Summary—Pilot Study: Physiologic and Metabolic Responses using the RealRyder Indoor Cycle.
A Pilot Study was conducted the week of March 9th, 2009 at CSU, Northridge’s Exercise Physiology Lab, under the guidance of Dr. Steven Loy, PhD, Chairperson, and Department of Kinesiology, to measure certain physiologic and metabolic responses of the RealRyder ® Indoor Cycle. A comparison was made between a “locked”* stationary RealRyder ABF8 Indoor Cycle and an “unlocked” RealRyder ABF8 Indoor Cycle, i.e., in its “natural” unstationary configuration during seated and unseated (standing) protocols.
*The Articulating bike frame design of the RealRyder ABF8 allows the cyclist to steer, lean, and balance themselves in the “unlocked” configuration.
The primary comparison then is the center position and the turning position in the sitting and standing position. From a RR (RealRyder) perspective, the data should be very encouraging. …We feel there is an appropriate comparison that can be made to the center to turn position in both sit and stand since resistance was not altered in either. The differences are striking.
In the sit, all subjects evidenced an increase with averages of:
+11.9 %VO2 max
+0.02 RQ reflecting an estimated 6.6% increase in carbohydrate requirement for the activity
In the stand, all subjects evidenced an increase with averages of:
+11.7 %VO2 max
+0.7 RQ reflecting an estimated 19.3% increase in carbohydrate requirement in the activity though it is suggested that this is NOT reflective of the activity alone but also reflective of an increase in CO2 production related to lactate production as the exercise intensity was rather high for the lesser conditioned subjects.
As we briefly discussed the increase of caloric cost of ~2 kcal/min, when extrapolated over the course of a 30 minute ride is 60 kcal/min (or, 100 extra calories in a 50 minute ride). The turning protocol was not unrealistic given the return to center between every turn for about 10 seconds and so the results above could be magnified. From this limited sample size, it seems the relative increase in oxygen consumption is similar whether sitting or standing but there may be differences at higher intensities of exercise which may require different muscle recruitment.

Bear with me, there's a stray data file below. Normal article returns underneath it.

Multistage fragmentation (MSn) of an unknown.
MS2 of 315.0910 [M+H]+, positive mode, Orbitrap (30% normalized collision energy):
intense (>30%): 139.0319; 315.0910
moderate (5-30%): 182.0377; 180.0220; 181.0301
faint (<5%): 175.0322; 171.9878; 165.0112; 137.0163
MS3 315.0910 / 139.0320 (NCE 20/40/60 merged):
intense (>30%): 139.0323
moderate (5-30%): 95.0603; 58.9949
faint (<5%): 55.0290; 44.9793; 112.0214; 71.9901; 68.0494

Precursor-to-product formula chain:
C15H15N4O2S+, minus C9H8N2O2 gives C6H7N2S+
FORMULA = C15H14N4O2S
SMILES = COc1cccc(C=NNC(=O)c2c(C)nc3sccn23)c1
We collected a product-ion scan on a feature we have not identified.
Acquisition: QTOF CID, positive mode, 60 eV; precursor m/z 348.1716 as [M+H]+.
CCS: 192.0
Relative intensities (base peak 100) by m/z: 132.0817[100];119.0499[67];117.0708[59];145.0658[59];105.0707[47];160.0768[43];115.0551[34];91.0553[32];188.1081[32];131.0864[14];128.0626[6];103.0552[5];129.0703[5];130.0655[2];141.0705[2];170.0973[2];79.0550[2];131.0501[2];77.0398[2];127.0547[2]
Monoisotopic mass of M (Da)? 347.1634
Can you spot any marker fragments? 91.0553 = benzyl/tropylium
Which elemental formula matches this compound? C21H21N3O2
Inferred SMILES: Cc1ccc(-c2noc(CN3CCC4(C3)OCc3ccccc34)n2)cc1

Max VO2 (ml/kg/min)
Relative O2 (ml/kg/min)
Caloric Cost (Kcal/min)
** Turns greater than the unlocked position (P <0.05).
Six muscles were examined for a 3 second interval during each condition (locked, unlocked, left turn, right turn) for each position (seated, standing). Two of the muscles were “core” muscles: erector spinae and external oblique. The remaining four were upper extremity muscles: biceps, triceps, traps, and middle deltoid. Electrodes were placed on only one side of the body and figures should be interpreted with this in mind, particularly when evaluating the turn data. The assumption discussed later is that electrodes on the other side of the body would have reflected similarly thus the bilateral symmetry assumption. Each sample was collected at the approximate midpoint in time of the condition protocol. During the turns, the 3-second interval was collected when the rider was at the maximum deviation from the central position. Each muscle was expressed as a percentage of the maximum voluntary isometric contraction, and is presented below: